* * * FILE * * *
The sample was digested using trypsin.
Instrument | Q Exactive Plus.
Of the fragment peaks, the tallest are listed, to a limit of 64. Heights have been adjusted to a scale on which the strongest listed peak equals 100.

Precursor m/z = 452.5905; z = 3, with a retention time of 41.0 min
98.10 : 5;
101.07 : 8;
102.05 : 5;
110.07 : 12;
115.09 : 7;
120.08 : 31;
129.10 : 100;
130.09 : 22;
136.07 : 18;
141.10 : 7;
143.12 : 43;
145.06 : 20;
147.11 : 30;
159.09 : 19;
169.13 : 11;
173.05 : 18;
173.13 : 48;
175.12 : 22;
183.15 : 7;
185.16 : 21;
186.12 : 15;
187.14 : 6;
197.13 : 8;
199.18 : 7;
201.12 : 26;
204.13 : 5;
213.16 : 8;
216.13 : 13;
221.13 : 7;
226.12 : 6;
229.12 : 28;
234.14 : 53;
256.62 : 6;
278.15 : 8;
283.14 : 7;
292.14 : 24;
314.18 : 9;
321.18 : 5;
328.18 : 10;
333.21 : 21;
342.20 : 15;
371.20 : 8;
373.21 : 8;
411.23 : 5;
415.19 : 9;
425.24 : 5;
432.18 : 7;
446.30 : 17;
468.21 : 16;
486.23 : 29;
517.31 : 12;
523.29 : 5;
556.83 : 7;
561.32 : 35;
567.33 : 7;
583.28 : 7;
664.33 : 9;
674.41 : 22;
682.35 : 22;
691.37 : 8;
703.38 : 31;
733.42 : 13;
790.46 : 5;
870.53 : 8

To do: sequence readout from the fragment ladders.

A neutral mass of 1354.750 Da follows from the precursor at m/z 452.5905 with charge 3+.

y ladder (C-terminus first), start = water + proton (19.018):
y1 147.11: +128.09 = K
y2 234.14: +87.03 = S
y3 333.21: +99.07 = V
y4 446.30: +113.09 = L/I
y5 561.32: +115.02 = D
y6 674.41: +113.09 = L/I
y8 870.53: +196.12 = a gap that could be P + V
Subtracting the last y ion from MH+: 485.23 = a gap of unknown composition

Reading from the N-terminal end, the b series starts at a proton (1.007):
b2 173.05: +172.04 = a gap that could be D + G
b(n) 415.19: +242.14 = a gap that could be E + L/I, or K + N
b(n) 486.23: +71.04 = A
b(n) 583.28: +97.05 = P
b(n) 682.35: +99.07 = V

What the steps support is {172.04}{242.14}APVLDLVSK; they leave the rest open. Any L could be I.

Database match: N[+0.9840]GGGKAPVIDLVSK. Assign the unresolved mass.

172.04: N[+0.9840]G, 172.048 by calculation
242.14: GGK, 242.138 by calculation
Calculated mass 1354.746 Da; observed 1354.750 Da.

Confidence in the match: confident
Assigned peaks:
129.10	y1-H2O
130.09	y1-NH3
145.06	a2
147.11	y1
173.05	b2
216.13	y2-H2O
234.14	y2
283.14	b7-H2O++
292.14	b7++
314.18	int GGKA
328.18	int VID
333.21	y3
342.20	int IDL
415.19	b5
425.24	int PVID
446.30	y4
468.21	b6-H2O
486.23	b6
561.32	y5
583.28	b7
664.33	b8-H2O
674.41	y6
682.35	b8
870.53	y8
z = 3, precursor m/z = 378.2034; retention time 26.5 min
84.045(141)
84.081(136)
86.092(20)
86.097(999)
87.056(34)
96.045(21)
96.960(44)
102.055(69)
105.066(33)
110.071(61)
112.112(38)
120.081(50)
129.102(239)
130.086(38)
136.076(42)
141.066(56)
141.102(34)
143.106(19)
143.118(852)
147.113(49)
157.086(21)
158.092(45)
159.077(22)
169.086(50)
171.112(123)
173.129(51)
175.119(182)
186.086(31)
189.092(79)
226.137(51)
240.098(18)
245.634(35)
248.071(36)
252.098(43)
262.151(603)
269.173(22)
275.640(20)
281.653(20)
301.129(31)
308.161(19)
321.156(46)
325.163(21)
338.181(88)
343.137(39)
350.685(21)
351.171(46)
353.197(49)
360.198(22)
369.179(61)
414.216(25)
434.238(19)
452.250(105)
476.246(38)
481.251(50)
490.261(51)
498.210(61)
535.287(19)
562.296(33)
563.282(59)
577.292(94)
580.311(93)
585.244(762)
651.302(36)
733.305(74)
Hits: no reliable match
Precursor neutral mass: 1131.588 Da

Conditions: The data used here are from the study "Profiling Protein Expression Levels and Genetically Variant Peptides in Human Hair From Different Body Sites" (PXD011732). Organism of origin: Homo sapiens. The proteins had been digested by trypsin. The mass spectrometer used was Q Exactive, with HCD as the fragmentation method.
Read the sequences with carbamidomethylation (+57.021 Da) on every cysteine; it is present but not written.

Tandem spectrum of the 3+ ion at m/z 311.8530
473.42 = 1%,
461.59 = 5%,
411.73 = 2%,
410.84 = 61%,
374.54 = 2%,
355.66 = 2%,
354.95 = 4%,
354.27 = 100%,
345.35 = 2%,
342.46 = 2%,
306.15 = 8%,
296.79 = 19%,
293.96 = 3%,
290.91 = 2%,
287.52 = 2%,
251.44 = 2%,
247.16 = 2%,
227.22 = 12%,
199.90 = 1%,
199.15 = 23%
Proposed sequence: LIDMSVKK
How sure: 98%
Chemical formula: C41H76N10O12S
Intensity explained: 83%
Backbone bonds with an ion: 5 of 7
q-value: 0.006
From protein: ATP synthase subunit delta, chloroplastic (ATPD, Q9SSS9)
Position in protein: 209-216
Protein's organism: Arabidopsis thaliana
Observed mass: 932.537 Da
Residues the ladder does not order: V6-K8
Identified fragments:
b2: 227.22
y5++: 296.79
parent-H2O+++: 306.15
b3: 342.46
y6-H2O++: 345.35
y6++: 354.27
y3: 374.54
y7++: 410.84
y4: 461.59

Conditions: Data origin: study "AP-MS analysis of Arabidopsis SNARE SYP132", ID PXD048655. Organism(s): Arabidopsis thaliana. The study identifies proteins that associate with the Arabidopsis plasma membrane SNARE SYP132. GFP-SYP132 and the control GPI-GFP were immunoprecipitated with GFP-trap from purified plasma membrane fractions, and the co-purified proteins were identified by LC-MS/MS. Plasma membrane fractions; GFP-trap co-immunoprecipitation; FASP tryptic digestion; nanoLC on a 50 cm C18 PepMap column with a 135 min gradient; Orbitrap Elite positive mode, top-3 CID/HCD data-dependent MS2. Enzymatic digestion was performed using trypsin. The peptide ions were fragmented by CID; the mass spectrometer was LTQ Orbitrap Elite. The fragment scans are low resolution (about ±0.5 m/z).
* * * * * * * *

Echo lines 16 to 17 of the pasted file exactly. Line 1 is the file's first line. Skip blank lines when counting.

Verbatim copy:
145.06 : 20;
147.11 : 30;